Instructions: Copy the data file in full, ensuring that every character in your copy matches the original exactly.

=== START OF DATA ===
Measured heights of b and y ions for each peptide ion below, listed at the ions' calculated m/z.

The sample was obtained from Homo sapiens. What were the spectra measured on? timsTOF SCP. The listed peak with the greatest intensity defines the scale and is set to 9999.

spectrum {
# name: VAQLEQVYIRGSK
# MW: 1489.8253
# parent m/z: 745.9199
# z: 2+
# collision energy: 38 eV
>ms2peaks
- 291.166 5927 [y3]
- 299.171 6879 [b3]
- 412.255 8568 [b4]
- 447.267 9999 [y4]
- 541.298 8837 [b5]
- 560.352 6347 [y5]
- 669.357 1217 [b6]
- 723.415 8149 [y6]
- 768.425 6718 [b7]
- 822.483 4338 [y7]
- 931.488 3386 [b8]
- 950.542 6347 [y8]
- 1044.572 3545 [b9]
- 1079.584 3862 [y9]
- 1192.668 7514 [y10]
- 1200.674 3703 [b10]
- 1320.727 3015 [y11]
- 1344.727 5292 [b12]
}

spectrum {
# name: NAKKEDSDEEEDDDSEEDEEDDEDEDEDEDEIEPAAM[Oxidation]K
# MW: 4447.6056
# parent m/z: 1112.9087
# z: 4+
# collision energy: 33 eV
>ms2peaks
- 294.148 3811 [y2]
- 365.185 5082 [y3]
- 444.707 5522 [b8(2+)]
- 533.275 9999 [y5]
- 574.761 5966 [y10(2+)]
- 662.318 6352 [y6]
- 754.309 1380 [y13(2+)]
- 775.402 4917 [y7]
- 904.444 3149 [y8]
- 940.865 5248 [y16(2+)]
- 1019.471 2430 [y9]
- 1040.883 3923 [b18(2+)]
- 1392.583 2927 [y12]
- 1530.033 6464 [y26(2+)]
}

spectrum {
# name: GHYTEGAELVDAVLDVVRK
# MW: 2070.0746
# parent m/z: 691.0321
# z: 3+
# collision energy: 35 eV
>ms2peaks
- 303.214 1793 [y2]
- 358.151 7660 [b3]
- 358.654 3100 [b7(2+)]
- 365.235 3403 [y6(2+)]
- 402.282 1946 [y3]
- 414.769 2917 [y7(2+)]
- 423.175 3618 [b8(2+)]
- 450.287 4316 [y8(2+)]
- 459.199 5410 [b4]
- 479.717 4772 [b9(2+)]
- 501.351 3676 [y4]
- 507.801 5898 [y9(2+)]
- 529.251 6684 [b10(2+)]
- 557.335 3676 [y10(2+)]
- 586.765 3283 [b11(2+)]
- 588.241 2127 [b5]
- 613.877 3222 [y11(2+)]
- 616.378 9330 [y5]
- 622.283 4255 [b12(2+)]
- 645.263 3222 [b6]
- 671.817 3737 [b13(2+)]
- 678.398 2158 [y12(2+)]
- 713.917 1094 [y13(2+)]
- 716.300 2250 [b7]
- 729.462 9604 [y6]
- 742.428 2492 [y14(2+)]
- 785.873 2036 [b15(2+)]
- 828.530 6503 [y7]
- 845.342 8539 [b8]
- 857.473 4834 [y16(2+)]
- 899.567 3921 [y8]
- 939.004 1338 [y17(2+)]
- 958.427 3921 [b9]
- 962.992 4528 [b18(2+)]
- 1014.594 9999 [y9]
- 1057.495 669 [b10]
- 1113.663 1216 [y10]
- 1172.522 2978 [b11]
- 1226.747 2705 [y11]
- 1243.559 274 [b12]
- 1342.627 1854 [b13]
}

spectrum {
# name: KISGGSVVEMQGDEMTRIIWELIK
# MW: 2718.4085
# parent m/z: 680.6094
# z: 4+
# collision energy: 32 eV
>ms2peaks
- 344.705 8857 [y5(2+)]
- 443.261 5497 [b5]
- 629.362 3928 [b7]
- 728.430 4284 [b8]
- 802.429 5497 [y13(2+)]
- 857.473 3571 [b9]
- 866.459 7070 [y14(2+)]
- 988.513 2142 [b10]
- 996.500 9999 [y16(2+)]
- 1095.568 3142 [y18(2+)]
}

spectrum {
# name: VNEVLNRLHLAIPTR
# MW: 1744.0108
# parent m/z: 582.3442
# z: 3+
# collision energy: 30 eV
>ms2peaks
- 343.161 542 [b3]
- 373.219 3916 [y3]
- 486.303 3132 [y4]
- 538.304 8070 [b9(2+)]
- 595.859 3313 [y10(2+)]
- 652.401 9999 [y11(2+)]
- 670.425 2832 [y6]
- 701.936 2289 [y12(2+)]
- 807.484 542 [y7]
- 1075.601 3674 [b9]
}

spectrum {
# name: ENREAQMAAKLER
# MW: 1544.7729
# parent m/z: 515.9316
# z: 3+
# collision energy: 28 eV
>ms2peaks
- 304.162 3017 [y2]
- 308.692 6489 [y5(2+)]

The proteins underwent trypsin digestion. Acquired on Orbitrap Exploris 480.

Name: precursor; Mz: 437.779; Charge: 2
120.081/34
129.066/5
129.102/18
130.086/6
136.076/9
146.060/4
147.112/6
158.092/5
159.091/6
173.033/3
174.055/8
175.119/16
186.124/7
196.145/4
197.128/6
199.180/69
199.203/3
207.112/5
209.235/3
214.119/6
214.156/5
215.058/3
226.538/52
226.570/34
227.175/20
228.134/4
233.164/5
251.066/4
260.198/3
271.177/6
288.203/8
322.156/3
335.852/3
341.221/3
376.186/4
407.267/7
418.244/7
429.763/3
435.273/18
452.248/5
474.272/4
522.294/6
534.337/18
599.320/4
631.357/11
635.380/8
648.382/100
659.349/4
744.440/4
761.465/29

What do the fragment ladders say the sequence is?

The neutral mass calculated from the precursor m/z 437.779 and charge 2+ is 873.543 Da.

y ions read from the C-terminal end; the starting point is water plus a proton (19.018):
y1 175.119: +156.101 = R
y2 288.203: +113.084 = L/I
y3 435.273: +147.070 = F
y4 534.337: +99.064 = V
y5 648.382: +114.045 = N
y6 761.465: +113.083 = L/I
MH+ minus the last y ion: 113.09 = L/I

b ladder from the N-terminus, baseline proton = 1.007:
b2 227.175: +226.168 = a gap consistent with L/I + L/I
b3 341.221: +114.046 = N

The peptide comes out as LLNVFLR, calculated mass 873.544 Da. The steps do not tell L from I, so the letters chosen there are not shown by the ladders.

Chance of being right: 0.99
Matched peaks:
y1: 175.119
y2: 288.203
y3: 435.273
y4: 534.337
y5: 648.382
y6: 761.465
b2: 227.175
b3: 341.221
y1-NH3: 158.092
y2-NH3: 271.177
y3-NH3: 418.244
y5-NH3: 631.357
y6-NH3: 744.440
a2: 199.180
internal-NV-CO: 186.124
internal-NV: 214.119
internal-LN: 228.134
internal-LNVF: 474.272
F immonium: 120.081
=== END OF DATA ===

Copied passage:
Measured heights of b and y ions for each peptide ion below, listed at the ions' calculated m/z.

The sample was obtained from Homo sapiens. What were the spectra measured on? timsTOF SCP. The listed peak with the greatest intensity defines the scale and is set to 9999.

spectrum {
# name: VAQLEQVYIRGSK
# MW: 1489.8253
# parent m/z: 745.9199
# z: 2+
# collision energy: 38 eV
>ms2peaks
- 291.166 5927 [y3]
- 299.171 6879 [b3]
- 412.255 8568 [b4]
- 447.267 9999 [y4]
- 541.298 8837 [b5]
- 560.352 6347 [y5]
- 669.357 1217 [b6]
- 723.415 8149 [y6]
- 768.425 6718 [b7]
- 822.483 4338 [y7]
- 931.488 3386 [b8]
- 950.542 6347 [y8]
- 1044.572 3545 [b9]
- 1079.584 3862 [y9]
- 1192.668 7514 [y10]
- 1200.674 3703 [b10]
- 1320.727 3015 [y11]
- 1344.727 5292 [b12]
}

spectrum {
# name: NAKKEDSDEEEDDDSEEDEEDDEDEDEDEDEIEPAAM[Oxidation]K
# MW: 4447.6056
# parent m/z: 1112.9087
# z: 4+
# collision energy: 33 eV
>ms2peaks
- 294.148 3811 [y2]
- 365.185 5082 [y3]
- 444.707 5522 [b8(2+)]
- 533.275 9999 [y5]
- 574.761 5966 [y10(2+)]
- 662.318 6352 [y6]
- 754.309 1380 [y13(2+)]
- 775.402 4917 [y7]
- 904.444 3149 [y8]
- 940.865 5248 [y16(2+)]
- 1019.471 2430 [y9]
- 1040.883 3923 [b18(2+)]
- 1392.583 2927 [y12]
- 1530.033 6464 [y26(2+)]
}

spectrum {
# name: GHYTEGAELVDAVLDVVRK
# MW: 2070.0746
# parent m/z: 691.0321
# z: 3+
# collision energy: 35 eV
>ms2peaks
- 303.214 1793 [y2]
- 358.151 7660 [b3]
- 358.654 3100 [b7(2+)]
- 365.235 3403 [y6(2+)]
- 402.282 1946 [y3]
- 414.769 2917 [y7(2+)]
- 423.175 3618 [b8(2+)]
- 450.287 4316 [y8(2+)]
- 459.199 5410 [b4]
- 479.717 4772 [b9(2+)]
- 501.351 3676 [y4]
- 507.801 5898 [y9(2+)]
- 529.251 6684 [b10(2+)]
- 557.335 3676 [y10(2+)]
- 586.765 3283 [b11(2+)]
- 588.241 2127 [b5]
- 613.877 3222 [y11(2+)]
- 616.378 9330 [y5]
- 622.283 4255 [b12(2+)]
- 645.263 3222 [b6]
- 671.817 3737 [b13(2+)]
- 678.398 2158 [y12(2+)]
- 713.917 1094 [y13(2+)]
- 716.300 2250 [b7]
- 729.462 9604 [y6]
- 742.428 2492 [y14(2+)]
- 785.873 2036 [b15(2+)]
- 828.530 6503 [y7]
- 845.342 8539 [b8]
- 857.473 4834 [y16(2+)]
- 899.567 3921 [y8]
- 939.004 1338 [y17(2+)]
- 958.427 3921 [b9]
- 962.992 4528 [b18(2+)]
- 1014.594 9999 [y9]
- 1057.495 669 [b10]
- 1113.663 1216 [y10]
- 1172.522 2978 [b11]
- 1226.747 2705 [y11]
- 1243.559 274 [b12]
- 1342.627 1854 [b13]
}

spectrum {
# name: KISGGSVVEMQGDEMTRIIWELIK
# MW: 2718.4085
# parent m/z: 680.6094
# z: 4+
# collision energy: 32 eV
>ms2peaks
- 344.705 8857 [y5(2+)]
- 443.261 5497 [b5]
- 629.362 3928 [b7]
- 728.430 4284 [b8]
- 802.429 5497 [y13(2+)]
- 857.473 3571 [b9]
- 866.459 7070 [y14(2+)]
- 988.513 2142 [b10]
- 996.500 9999 [y16(2+)]
- 1095.568 3142 [y18(2+)]
}

spectrum {
# name: VNEVLNRLHLAIPTR
# MW: 1744.0108
# parent m/z: 582.3442
# z: 3+
# collision energy: 30 eV
>ms2peaks
- 343.161 542 [b3]
- 373.219 3916 [y3]
- 486.303 3132 [y4]
- 538.304 8070 [b9(2+)]
- 595.859 3313 [y10(2+)]
- 652.401 9999 [y11(2+)]
- 670.425 2832 [y6]
- 701.936 2289 [y12(2+)]
- 807.484 542 [y7]
- 1075.601 3674 [b9]
}

spectrum {
# name: ENREAQMAAKLER
# MW: 1544.7729
# parent m/z: 515.9316
# z: 3+
# collision energy: 28 eV
>ms2peaks
- 304.162 3017 [y2]
- 308.692 6489 [y5(2+)]

The proteins underwent trypsin digestion. Acquired on Orbitrap Exploris 480.

Name: precursor; Mz: 437.779; Charge: 2
120.081/34
129.066/5
129.102/18
130.086/6
136.076/9
146.060/4
147.112/6
158.092/5
159.091/6
173.033/3
174.055/8
175.119/16
186.124/7
196.145/4
197.128/6
199.180/69
199.203/3
207.112/5
209.235/3
214.119/6
214.156/5
215.058/3
226.538/52
226.570/34
227.175/20
228.134/4
233.164/5
251.066/4
260.198/3
271.177/6
288.203/8
322.156/3
335.852/3
341.221/3
376.186/4
407.267/7
418.244/7
429.763/3
435.273/18
452.248/5
474.272/4
522.294/6
534.337/18
599.320/4
631.357/11
635.380/8
648.382/100
659.349/4
744.440/4
761.465/29

What do the fragment ladders say the sequence is?

The neutral mass calculated from the precursor m/z 437.779 and charge 2+ is 873.543 Da.

y ions read from the C-terminal end; the starting point is water plus a proton (19.018):
y1 175.119: +156.101 = R
y2 288.203: +113.084 = L/I
y3 435.273: +147.070 = F
y4 534.337: +99.064 = V
y5 648.382: +114.045 = N
y6 761.465: +113.083 = L/I
MH+ minus the last y ion: 113.09 = L/I

b ladder from the N-terminus, baseline proton = 1.007:
b2 227.175: +226.168 = a gap consistent with L/I + L/I
b3 341.221: +114.046 = N

The peptide comes out as LLNVFLR, calculated mass 873.544 Da. The steps do not tell L from I, so the letters chosen there are not shown by the ladders.

Chance of being right: 0.99
Matched peaks:
y1: 175.119
y2: 288.203
y3: 435.273
y4: 534.337
y5: 648.382
y6: 761.465
b2: 227.175
b3: 341.221
y1-NH3: 158.092
y2-NH3: 271.177
y3-NH3: 418.244
y5-NH3: 631.357
y6-NH3: 744.440
a2: 199.180
internal-NV-CO: 186.124
internal-NV: 214.119
internal-LN: 228.134
internal-LNVF: 474.272
F immonium: 120.081